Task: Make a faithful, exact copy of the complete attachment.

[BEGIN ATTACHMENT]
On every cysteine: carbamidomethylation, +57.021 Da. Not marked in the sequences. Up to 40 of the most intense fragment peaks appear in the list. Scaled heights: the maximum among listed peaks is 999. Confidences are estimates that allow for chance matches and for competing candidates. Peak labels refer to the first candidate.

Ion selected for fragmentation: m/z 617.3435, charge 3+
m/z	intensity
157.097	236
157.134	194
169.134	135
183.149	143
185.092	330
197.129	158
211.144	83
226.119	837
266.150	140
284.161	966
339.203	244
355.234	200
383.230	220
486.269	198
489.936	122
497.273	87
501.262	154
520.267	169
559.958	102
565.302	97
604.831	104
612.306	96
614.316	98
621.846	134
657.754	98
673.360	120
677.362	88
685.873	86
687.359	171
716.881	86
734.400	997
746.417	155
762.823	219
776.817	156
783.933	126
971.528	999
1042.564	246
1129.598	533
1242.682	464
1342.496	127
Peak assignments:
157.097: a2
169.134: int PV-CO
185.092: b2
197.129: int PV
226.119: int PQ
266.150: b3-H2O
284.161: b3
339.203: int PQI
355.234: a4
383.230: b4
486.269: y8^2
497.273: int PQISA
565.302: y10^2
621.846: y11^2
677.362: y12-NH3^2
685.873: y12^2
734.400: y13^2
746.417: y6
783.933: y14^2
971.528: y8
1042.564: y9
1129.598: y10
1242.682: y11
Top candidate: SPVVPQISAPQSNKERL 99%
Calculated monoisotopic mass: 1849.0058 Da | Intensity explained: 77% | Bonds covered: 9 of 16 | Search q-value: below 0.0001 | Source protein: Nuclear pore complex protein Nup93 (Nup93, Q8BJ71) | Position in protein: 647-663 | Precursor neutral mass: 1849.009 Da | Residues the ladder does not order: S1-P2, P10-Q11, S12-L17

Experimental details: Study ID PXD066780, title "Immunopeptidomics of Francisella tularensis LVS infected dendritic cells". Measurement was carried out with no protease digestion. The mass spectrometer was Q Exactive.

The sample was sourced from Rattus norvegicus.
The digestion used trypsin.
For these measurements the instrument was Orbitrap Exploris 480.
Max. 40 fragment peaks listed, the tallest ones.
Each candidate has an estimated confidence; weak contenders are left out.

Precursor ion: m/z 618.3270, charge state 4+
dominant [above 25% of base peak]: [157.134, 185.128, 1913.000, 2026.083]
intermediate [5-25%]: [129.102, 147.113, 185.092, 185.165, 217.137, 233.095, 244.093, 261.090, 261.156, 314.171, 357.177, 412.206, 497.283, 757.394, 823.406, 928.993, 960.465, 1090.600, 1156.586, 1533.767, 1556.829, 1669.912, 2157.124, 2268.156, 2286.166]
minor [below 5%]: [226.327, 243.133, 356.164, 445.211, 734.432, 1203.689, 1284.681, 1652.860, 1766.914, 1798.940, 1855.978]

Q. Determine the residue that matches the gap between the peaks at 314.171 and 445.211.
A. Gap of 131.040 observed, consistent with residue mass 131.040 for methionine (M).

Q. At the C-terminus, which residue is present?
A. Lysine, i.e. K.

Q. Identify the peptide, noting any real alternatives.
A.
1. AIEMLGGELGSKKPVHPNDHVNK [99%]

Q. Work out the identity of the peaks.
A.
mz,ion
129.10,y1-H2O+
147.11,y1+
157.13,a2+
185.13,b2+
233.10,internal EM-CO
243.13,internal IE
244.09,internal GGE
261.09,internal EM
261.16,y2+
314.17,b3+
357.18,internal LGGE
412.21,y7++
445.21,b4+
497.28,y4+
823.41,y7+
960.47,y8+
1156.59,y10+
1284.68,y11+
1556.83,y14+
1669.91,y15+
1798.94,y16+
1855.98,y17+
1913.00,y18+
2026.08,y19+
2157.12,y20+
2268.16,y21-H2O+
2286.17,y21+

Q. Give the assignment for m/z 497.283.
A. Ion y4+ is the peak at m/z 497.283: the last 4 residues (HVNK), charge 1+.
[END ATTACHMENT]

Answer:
On every cysteine: carbamidomethylation, +57.021 Da. Not marked in the sequences. Up to 40 of the most intense fragment peaks appear in the list. Scaled heights: the maximum among listed peaks is 999. Confidences are estimates that allow for chance matches and for competing candidates. Peak labels refer to the first candidate.

Ion selected for fragmentation: m/z 617.3435, charge 3+
m/z	intensity
157.097	236
157.134	194
169.134	135
183.149	143
185.092	330
197.129	158
211.144	83
226.119	837
266.150	140
284.161	966
339.203	244
355.234	200
383.230	220
486.269	198
489.936	122
497.273	87
501.262	154
520.267	169
559.958	102
565.302	97
604.831	104
612.306	96
614.316	98
621.846	134
657.754	98
673.360	120
677.362	88
685.873	86
687.359	171
716.881	86
734.400	997
746.417	155
762.823	219
776.817	156
783.933	126
971.528	999
1042.564	246
1129.598	533
1242.682	464
1342.496	127
Peak assignments:
157.097: a2
169.134: int PV-CO
185.092: b2
197.129: int PV
226.119: int PQ
266.150: b3-H2O
284.161: b3
339.203: int PQI
355.234: a4
383.230: b4
486.269: y8^2
497.273: int PQISA
565.302: y10^2
621.846: y11^2
677.362: y12-NH3^2
685.873: y12^2
734.400: y13^2
746.417: y6
783.933: y14^2
971.528: y8
1042.564: y9
1129.598: y10
1242.682: y11
Top candidate: SPVVPQISAPQSNKERL 99%
Calculated monoisotopic mass: 1849.0058 Da | Intensity explained: 77% | Bonds covered: 9 of 16 | Search q-value: below 0.0001 | Source protein: Nuclear pore complex protein Nup93 (Nup93, Q8BJ71) | Position in protein: 647-663 | Precursor neutral mass: 1849.009 Da | Residues the ladder does not order: S1-P2, P10-Q11, S12-L17

Experimental details: Study ID PXD066780, title "Immunopeptidomics of Francisella tularensis LVS infected dendritic cells". Measurement was carried out with no protease digestion. The mass spectrometer was Q Exactive.

The sample was sourced from Rattus norvegicus.
The digestion used trypsin.
For these measurements the instrument was Orbitrap Exploris 480.
Max. 40 fragment peaks listed, the tallest ones.
Each candidate has an estimated confidence; weak contenders are left out.

Precursor ion: m/z 618.3270, charge state 4+
dominant [above 25% of base peak]: [157.134, 185.128, 1913.000, 2026.083]
intermediate [5-25%]: [129.102, 147.113, 185.092, 185.165, 217.137, 233.095, 244.093, 261.090, 261.156, 314.171, 357.177, 412.206, 497.283, 757.394, 823.406, 928.993, 960.465, 1090.600, 1156.586, 1533.767, 1556.829, 1669.912, 2157.124, 2268.156, 2286.166]
minor [below 5%]: [226.327, 243.133, 356.164, 445.211, 734.432, 1203.689, 1284.681, 1652.860, 1766.914, 1798.940, 1855.978]

Q. Determine the residue that matches the gap between the peaks at 314.171 and 445.211.
A. Gap of 131.040 observed, consistent with residue mass 131.040 for methionine (M).

Q. At the C-terminus, which residue is present?
A. Lysine, i.e. K.

Q. Identify the peptide, noting any real alternatives.
A.
1. AIEMLGGELGSKKPVHPNDHVNK [99%]

Q. Work out the identity of the peaks.
A.
mz,ion
129.10,y1-H2O+
147.11,y1+
157.13,a2+
185.13,b2+
233.10,internal EM-CO
243.13,internal IE
244.09,internal GGE
261.09,internal EM
261.16,y2+
314.17,b3+
357.18,internal LGGE
412.21,y7++
445.21,b4+
497.28,y4+
823.41,y7+
960.47,y8+
1156.59,y10+
1284.68,y11+
1556.83,y14+
1669.91,y15+
1798.94,y16+
1855.98,y17+
1913.00,y18+
2026.08,y19+
2157.12,y20+
2268.16,y21-H2O+
2286.17,y21+

Q. Give the assignment for m/z 497.283.
A. Ion y4+ is the peak at m/z 497.283: the last 4 residues (HVNK), charge 1+.